What does it mean to be "in the zone"? If you're a baseball player, you might be on a hitting streak. If you're Britney Spears, it might be the name of the last album you released before an ill-advised relationship with one of your backup dancers threw your tabloid-riddled life into a tailspin. But if you're doing business in a developing country, it might mean you're setting up shop in a Special Economic Zone (SEZ).
SEZs are designated areas where companies receive more favorable economic treatment than they would in other parts of a country. Over 120 countries have established SEZs, including China, India, Pakistan, Saudi Arabia, Iran, Poland, and the Philippines. They frequently offer low tax rates, lower tariffs and duties, and relaxed regulations in an effort to entice foreign companies to do business there. Typically, SEZs are established in developing countries to attract foreign investment, increase employment, or transfer new technologies. These privileged areas often enable companies to gain a foothold that supports expansion throughout a country, affording special treatment to manufacturing, pharmaceuticals, information technology, chemicals, or other industries.
Infrastructure plays a large role in the success of SEZs. Poor infrastructure is a deterrent to foreign companies considering doing business in a developing country. Inadequate basic infrastructure makes some emerging markets unsuitable for large manufacturing centers, call centers, or technology parks. But many SEZs have their own infrastructure that is more advanced than outside areas. For example, electricity is available for only hours a day in some countries, but many SEZs have their own power generation plants to deliver uninterrupted electricity day or night.
China has arguably had the most success with the SEZ model. In fact, many countries model their own projects after China's to emulate the many successes there. The city of Shenzhen was once a sleepy fishing village. But in 1980, the Chinese government designated Shenzhen an SEZ and the city's growth has been nothing less than phenomenal. Shenzhen is now home to over 10 million people. It boasts the fourth largest economy among cities in China and has the highest GDP per capita of any Chinese city. Exports from Shenzhen alone exceed those of many large countries, including India! Shenzhen is also home to one of mainland China's two stock exchanges (the other is in Shanghai), making it an important financial center as well. In total, SEZs account for almost 90% of China's exports and 70% of China's rapidly growing economy.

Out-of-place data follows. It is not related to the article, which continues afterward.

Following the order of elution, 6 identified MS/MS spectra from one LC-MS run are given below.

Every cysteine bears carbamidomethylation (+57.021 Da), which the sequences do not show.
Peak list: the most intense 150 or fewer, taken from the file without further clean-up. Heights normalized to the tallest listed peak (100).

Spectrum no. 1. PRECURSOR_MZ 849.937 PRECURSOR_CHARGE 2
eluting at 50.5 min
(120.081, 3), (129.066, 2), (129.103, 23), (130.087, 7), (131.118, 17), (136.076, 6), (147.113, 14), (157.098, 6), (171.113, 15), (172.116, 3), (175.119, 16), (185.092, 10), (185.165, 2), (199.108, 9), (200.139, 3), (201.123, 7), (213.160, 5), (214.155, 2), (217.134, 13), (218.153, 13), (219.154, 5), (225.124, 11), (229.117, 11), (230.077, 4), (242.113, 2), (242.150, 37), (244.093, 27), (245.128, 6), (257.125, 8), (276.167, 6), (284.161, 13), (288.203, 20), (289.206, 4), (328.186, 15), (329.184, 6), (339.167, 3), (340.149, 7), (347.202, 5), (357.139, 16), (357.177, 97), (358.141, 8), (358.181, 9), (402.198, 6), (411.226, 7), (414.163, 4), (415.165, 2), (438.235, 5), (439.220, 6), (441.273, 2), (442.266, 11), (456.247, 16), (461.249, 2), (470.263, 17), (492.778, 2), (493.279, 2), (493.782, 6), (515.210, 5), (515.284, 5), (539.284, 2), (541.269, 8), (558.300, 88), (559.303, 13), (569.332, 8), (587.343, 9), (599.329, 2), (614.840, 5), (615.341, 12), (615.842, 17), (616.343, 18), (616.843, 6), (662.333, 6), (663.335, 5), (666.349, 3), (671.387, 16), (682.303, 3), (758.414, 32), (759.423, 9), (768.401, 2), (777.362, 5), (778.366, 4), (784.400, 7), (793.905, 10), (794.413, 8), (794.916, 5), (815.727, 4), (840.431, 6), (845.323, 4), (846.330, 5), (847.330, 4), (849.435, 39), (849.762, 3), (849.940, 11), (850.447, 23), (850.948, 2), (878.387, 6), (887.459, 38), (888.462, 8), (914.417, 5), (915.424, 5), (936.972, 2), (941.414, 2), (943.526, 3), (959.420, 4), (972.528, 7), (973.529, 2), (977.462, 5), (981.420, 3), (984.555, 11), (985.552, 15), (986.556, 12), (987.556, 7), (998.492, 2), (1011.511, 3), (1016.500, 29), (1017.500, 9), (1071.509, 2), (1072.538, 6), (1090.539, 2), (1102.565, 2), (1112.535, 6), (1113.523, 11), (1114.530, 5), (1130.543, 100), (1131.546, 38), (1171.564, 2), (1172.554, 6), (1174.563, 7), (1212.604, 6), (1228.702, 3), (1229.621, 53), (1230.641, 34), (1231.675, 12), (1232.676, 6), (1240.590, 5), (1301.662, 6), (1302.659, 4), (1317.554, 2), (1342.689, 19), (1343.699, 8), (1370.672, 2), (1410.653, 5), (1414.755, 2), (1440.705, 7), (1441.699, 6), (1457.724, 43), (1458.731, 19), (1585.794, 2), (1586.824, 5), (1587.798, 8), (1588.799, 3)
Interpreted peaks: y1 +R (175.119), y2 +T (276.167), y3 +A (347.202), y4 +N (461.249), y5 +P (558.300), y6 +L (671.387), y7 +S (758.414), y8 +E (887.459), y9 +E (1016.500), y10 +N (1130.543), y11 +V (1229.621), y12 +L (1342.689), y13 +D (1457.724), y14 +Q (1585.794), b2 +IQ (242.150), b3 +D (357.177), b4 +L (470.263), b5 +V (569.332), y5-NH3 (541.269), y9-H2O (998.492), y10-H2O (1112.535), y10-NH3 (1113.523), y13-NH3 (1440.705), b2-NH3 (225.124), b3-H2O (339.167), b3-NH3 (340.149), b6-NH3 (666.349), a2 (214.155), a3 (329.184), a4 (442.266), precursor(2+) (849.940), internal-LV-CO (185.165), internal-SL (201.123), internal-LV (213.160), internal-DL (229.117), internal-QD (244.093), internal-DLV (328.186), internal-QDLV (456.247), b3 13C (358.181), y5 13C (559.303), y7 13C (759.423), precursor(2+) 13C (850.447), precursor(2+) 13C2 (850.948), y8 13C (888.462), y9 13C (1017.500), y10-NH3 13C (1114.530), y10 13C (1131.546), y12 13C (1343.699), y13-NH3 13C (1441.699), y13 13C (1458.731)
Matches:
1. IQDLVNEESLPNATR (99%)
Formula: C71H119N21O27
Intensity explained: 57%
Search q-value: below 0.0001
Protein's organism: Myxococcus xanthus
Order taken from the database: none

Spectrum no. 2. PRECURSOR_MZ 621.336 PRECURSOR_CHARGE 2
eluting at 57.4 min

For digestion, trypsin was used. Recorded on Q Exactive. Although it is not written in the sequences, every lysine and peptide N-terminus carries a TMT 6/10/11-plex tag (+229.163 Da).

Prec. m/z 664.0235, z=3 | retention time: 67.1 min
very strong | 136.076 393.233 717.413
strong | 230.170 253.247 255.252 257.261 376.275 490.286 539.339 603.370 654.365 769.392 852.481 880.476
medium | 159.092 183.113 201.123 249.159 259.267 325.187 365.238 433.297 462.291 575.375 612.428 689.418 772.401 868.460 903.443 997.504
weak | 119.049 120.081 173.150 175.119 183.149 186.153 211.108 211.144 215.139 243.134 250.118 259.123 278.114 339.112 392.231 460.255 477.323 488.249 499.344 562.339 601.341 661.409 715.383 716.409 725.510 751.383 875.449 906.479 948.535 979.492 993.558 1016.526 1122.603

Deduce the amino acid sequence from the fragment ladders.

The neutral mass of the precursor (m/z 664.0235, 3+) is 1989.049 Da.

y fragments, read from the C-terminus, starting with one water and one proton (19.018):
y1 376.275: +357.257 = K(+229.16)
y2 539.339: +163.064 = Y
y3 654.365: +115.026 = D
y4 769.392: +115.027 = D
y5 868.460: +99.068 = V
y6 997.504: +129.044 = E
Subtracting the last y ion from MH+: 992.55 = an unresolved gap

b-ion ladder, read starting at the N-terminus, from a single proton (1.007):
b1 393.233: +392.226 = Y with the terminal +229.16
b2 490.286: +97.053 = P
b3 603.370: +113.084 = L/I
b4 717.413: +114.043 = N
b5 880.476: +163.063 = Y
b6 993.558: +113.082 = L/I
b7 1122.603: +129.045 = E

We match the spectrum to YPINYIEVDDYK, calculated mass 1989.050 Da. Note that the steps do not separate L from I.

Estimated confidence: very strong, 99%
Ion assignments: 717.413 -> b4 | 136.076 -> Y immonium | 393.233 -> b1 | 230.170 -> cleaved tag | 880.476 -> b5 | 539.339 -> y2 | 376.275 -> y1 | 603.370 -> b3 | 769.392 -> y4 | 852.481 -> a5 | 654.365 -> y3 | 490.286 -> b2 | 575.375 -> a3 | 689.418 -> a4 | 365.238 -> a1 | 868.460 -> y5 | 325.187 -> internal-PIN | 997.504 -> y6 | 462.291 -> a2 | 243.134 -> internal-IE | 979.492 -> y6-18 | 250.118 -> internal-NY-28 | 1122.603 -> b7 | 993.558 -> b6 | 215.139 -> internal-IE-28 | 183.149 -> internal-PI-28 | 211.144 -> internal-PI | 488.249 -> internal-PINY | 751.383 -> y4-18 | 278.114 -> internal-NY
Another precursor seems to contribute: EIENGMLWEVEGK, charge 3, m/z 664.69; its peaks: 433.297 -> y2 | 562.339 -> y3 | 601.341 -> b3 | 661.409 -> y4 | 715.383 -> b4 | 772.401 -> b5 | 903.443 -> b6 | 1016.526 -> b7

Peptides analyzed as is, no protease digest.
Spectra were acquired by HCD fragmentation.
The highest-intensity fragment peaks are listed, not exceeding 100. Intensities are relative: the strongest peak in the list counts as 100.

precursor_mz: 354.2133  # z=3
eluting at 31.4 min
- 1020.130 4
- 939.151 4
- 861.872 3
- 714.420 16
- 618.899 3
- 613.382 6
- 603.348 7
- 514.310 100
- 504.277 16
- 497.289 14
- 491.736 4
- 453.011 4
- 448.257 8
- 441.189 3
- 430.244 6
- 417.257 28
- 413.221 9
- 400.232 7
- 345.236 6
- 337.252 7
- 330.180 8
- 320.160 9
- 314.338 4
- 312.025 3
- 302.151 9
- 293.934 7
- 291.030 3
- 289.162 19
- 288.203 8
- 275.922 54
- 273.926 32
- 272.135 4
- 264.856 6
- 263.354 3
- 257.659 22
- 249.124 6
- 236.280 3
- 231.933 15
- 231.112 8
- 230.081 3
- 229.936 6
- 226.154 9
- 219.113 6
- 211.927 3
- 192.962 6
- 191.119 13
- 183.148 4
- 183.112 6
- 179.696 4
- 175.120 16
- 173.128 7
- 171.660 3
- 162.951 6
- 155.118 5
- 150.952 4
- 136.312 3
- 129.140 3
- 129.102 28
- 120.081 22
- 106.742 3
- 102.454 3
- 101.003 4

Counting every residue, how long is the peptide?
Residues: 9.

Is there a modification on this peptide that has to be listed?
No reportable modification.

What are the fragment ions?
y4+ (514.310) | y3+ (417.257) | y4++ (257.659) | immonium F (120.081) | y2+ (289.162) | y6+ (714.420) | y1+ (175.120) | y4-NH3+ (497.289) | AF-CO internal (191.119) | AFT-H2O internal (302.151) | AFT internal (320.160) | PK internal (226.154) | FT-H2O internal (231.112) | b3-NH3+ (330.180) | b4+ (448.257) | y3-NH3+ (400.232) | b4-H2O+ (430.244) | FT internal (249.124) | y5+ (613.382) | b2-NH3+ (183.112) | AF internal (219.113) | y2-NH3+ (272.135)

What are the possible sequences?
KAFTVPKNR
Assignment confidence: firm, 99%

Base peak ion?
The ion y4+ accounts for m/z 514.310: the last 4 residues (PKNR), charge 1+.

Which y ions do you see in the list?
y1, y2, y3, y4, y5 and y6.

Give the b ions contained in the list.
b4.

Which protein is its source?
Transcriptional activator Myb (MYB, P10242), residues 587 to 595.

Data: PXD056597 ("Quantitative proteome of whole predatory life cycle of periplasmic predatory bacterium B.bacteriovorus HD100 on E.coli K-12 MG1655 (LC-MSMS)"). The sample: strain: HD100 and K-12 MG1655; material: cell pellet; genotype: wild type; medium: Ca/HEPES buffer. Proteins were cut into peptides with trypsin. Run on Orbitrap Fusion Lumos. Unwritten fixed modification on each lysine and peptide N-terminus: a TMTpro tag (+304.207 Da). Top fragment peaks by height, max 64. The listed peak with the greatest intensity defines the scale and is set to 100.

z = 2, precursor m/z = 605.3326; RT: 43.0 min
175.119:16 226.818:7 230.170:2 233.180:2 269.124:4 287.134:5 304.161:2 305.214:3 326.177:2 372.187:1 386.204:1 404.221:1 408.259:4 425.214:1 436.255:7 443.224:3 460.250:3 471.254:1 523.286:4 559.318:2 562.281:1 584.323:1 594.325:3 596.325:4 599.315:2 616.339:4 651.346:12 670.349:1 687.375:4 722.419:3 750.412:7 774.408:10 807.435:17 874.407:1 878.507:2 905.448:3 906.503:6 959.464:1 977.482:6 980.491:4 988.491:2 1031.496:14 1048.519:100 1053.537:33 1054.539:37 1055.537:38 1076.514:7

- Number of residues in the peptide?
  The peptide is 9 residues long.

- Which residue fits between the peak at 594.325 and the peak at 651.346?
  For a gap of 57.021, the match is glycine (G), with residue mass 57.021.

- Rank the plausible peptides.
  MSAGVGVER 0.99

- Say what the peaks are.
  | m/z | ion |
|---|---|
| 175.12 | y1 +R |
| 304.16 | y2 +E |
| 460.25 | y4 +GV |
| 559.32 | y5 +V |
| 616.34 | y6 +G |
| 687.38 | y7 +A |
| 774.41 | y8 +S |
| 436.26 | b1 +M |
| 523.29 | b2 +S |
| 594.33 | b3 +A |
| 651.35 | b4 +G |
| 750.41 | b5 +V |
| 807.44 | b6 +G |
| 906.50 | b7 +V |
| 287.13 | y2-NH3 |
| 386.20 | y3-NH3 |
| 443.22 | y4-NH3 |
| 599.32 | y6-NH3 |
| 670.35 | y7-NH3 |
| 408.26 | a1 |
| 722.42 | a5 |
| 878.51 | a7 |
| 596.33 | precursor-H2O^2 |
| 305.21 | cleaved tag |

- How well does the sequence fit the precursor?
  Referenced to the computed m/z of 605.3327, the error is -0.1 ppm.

India is also ramping up its use of SEZs. The Subcontinent was home to Asia's first Economic Processing Zone (a predecessor to the SEZ), established in Kandla in 1965. More recently, the government enacted the Special Economic Zones Act in 2005, and interest in SEZs has since exploded. Hundreds of these areas have been approved, and many are already up-and-running.
SEZs aren't without critics. Some blame the lax regulation in SEZs for humanitarian abuses against workers. Environmental enforcement in some SEZs has also been called into question. Some of the economic advantages have also been debated. Opponents of India's push to establish new SEZs argue existing companies in India will simply move their operations into these areas to receive the tax benefit without generating any additional employment or economic activity.
But overall, the economic benefits of SEZs are well established. Lower taxes and tariffs, less regulation, and favorable trade laws have made them islands of economic freedom. As such, the rapid growth therein should come as no surprise. Nor should many legislators' aversion to applying their attributes on a much broader scale. It's conceivable an entire country could be run like an SEZ with great success. Unfortunately, SEZs don't lend themselves to legislators' penchant for meddling with economic issues, so it's unlikely we'll see the nation of SEZania on a map any time soon.
To be fair, SEZs are incubators, not optimizers. But with a few tweaks, the policies incorporated in SEZs would have far-reaching benefits if applied country-wide. And some policymakers are doing just that. Developed and developing countries alike are lowering taxes and reducing other burdens on business to capitalize on the growing wave of globalization. An unfortunate notable exception to these trends is the US, where protectionist rhetoric has become increasingly prevalent, and politicians seem inclined to raise, rather than lower, taxes. We could learn a thing or two from these economically vibrant areas.